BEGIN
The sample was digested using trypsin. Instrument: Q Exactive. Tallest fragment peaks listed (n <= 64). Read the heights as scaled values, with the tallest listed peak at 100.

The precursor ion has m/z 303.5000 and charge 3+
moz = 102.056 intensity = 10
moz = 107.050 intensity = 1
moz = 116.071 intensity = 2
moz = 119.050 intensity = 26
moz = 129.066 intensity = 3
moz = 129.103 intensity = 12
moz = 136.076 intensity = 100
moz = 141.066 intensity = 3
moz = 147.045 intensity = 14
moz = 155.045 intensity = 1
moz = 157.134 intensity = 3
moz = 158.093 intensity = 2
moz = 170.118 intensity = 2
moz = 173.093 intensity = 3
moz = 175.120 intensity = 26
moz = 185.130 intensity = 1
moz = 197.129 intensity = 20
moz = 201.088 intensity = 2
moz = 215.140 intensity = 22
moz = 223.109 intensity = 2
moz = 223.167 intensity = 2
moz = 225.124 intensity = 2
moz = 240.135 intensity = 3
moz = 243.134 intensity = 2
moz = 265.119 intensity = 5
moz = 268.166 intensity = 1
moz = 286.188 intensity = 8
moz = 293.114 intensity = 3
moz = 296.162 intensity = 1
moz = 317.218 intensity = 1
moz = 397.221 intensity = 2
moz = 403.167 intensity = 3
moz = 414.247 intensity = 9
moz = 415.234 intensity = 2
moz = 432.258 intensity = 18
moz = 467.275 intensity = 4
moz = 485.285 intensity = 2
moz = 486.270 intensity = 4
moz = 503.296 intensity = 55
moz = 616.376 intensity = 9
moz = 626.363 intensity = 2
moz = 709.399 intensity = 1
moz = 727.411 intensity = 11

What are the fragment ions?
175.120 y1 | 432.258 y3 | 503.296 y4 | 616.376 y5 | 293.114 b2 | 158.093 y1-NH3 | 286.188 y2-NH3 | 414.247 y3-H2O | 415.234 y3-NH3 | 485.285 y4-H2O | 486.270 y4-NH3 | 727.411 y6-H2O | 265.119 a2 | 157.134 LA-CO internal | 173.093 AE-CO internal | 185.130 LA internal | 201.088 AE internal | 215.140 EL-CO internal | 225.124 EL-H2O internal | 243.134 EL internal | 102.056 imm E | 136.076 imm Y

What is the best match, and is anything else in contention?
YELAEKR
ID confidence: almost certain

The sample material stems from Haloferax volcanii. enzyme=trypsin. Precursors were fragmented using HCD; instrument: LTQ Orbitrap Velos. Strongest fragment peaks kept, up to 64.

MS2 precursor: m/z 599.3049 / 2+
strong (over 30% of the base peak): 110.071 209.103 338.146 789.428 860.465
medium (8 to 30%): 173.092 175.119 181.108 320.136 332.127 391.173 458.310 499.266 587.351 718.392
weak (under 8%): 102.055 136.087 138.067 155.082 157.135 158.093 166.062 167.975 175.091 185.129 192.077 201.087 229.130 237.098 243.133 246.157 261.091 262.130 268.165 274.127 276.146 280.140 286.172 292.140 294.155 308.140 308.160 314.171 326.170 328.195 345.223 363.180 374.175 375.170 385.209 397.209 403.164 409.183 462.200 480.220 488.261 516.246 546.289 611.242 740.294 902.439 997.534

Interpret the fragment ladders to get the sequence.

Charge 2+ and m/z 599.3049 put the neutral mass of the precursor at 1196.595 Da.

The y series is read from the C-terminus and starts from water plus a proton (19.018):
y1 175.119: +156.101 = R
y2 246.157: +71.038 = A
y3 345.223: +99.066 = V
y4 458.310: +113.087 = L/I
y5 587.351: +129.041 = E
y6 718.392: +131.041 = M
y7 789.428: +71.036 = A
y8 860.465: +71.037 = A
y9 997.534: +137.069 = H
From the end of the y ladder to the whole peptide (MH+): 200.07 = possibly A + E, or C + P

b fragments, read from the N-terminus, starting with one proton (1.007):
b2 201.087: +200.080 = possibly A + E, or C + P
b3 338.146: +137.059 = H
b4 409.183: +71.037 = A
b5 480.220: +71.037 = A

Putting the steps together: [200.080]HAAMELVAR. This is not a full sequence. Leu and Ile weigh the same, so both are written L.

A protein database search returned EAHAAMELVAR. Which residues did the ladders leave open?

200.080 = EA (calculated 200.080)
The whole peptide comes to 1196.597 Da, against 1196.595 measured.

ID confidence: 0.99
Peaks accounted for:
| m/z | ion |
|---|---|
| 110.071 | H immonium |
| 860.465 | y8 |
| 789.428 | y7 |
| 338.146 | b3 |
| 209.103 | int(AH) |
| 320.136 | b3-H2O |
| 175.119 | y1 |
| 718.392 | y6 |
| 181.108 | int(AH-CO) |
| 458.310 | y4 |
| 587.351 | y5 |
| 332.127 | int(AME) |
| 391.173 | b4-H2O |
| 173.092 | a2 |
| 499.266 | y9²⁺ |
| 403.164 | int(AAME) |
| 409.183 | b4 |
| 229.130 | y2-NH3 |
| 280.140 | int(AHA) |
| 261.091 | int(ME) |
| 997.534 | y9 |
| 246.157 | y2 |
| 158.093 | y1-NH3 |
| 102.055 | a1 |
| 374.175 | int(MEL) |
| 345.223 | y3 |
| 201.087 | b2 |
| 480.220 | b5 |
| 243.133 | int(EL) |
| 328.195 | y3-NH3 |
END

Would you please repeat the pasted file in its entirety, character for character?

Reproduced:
The sample was digested using trypsin. Instrument: Q Exactive. Tallest fragment peaks listed (n <= 64). Read the heights as scaled values, with the tallest listed peak at 100.

The precursor ion has m/z 303.5000 and charge 3+
moz = 102.056 intensity = 10
moz = 107.050 intensity = 1
moz = 116.071 intensity = 2
moz = 119.050 intensity = 26
moz = 129.066 intensity = 3
moz = 129.103 intensity = 12
moz = 136.076 intensity = 100
moz = 141.066 intensity = 3
moz = 147.045 intensity = 14
moz = 155.045 intensity = 1
moz = 157.134 intensity = 3
moz = 158.093 intensity = 2
moz = 170.118 intensity = 2
moz = 173.093 intensity = 3
moz = 175.120 intensity = 26
moz = 185.130 intensity = 1
moz = 197.129 intensity = 20
moz = 201.088 intensity = 2
moz = 215.140 intensity = 22
moz = 223.109 intensity = 2
moz = 223.167 intensity = 2
moz = 225.124 intensity = 2
moz = 240.135 intensity = 3
moz = 243.134 intensity = 2
moz = 265.119 intensity = 5
moz = 268.166 intensity = 1
moz = 286.188 intensity = 8
moz = 293.114 intensity = 3
moz = 296.162 intensity = 1
moz = 317.218 intensity = 1
moz = 397.221 intensity = 2
moz = 403.167 intensity = 3
moz = 414.247 intensity = 9
moz = 415.234 intensity = 2
moz = 432.258 intensity = 18
moz = 467.275 intensity = 4
moz = 485.285 intensity = 2
moz = 486.270 intensity = 4
moz = 503.296 intensity = 55
moz = 616.376 intensity = 9
moz = 626.363 intensity = 2
moz = 709.399 intensity = 1
moz = 727.411 intensity = 11

What are the fragment ions?
175.120 y1 | 432.258 y3 | 503.296 y4 | 616.376 y5 | 293.114 b2 | 158.093 y1-NH3 | 286.188 y2-NH3 | 414.247 y3-H2O | 415.234 y3-NH3 | 485.285 y4-H2O | 486.270 y4-NH3 | 727.411 y6-H2O | 265.119 a2 | 157.134 LA-CO internal | 173.093 AE-CO internal | 185.130 LA internal | 201.088 AE internal | 215.140 EL-CO internal | 225.124 EL-H2O internal | 243.134 EL internal | 102.056 imm E | 136.076 imm Y

What is the best match, and is anything else in contention?
YELAEKR
ID confidence: almost certain

The sample material stems from Haloferax volcanii. enzyme=trypsin. Precursors were fragmented using HCD; instrument: LTQ Orbitrap Velos. Strongest fragment peaks kept, up to 64.

MS2 precursor: m/z 599.3049 / 2+
strong (over 30% of the base peak): 110.071 209.103 338.146 789.428 860.465
medium (8 to 30%): 173.092 175.119 181.108 320.136 332.127 391.173 458.310 499.266 587.351 718.392
weak (under 8%): 102.055 136.087 138.067 155.082 157.135 158.093 166.062 167.975 175.091 185.129 192.077 201.087 229.130 237.098 243.133 246.157 261.091 262.130 268.165 274.127 276.146 280.140 286.172 292.140 294.155 308.140 308.160 314.171 326.170 328.195 345.223 363.180 374.175 375.170 385.209 397.209 403.164 409.183 462.200 480.220 488.261 516.246 546.289 611.242 740.294 902.439 997.534

Interpret the fragment ladders to get the sequence.

Charge 2+ and m/z 599.3049 put the neutral mass of the precursor at 1196.595 Da.

The y series is read from the C-terminus and starts from water plus a proton (19.018):
y1 175.119: +156.101 = R
y2 246.157: +71.038 = A
y3 345.223: +99.066 = V
y4 458.310: +113.087 = L/I
y5 587.351: +129.041 = E
y6 718.392: +131.041 = M
y7 789.428: +71.036 = A
y8 860.465: +71.037 = A
y9 997.534: +137.069 = H
From the end of the y ladder to the whole peptide (MH+): 200.07 = possibly A + E, or C + P

b fragments, read from the N-terminus, starting with one proton (1.007):
b2 201.087: +200.080 = possibly A + E, or C + P
b3 338.146: +137.059 = H
b4 409.183: +71.037 = A
b5 480.220: +71.037 = A

Putting the steps together: [200.080]HAAMELVAR. This is not a full sequence. Leu and Ile weigh the same, so both are written L.

A protein database search returned EAHAAMELVAR. Which residues did the ladders leave open?

200.080 = EA (calculated 200.080)
The whole peptide comes to 1196.597 Da, against 1196.595 measured.

ID confidence: 0.99
Peaks accounted for:
| m/z | ion |
|---|---|
| 110.071 | H immonium |
| 860.465 | y8 |
| 789.428 | y7 |
| 338.146 | b3 |
| 209.103 | int(AH) |
| 320.136 | b3-H2O |
| 175.119 | y1 |
| 718.392 | y6 |
| 181.108 | int(AH-CO) |
| 458.310 | y4 |
| 587.351 | y5 |
| 332.127 | int(AME) |
| 391.173 | b4-H2O |
| 173.092 | a2 |
| 499.266 | y9²⁺ |
| 403.164 | int(AAME) |
| 409.183 | b4 |
| 229.130 | y2-NH3 |
| 280.140 | int(AHA) |
| 261.091 | int(ME) |
| 997.534 | y9 |
| 246.157 | y2 |
| 158.093 | y1-NH3 |
| 102.055 | a1 |
| 374.175 | int(MEL) |
| 345.223 | y3 |
| 201.087 | b2 |
| 480.220 | b5 |
| 243.133 | int(EL) |
| 328.195 | y3-NH3 |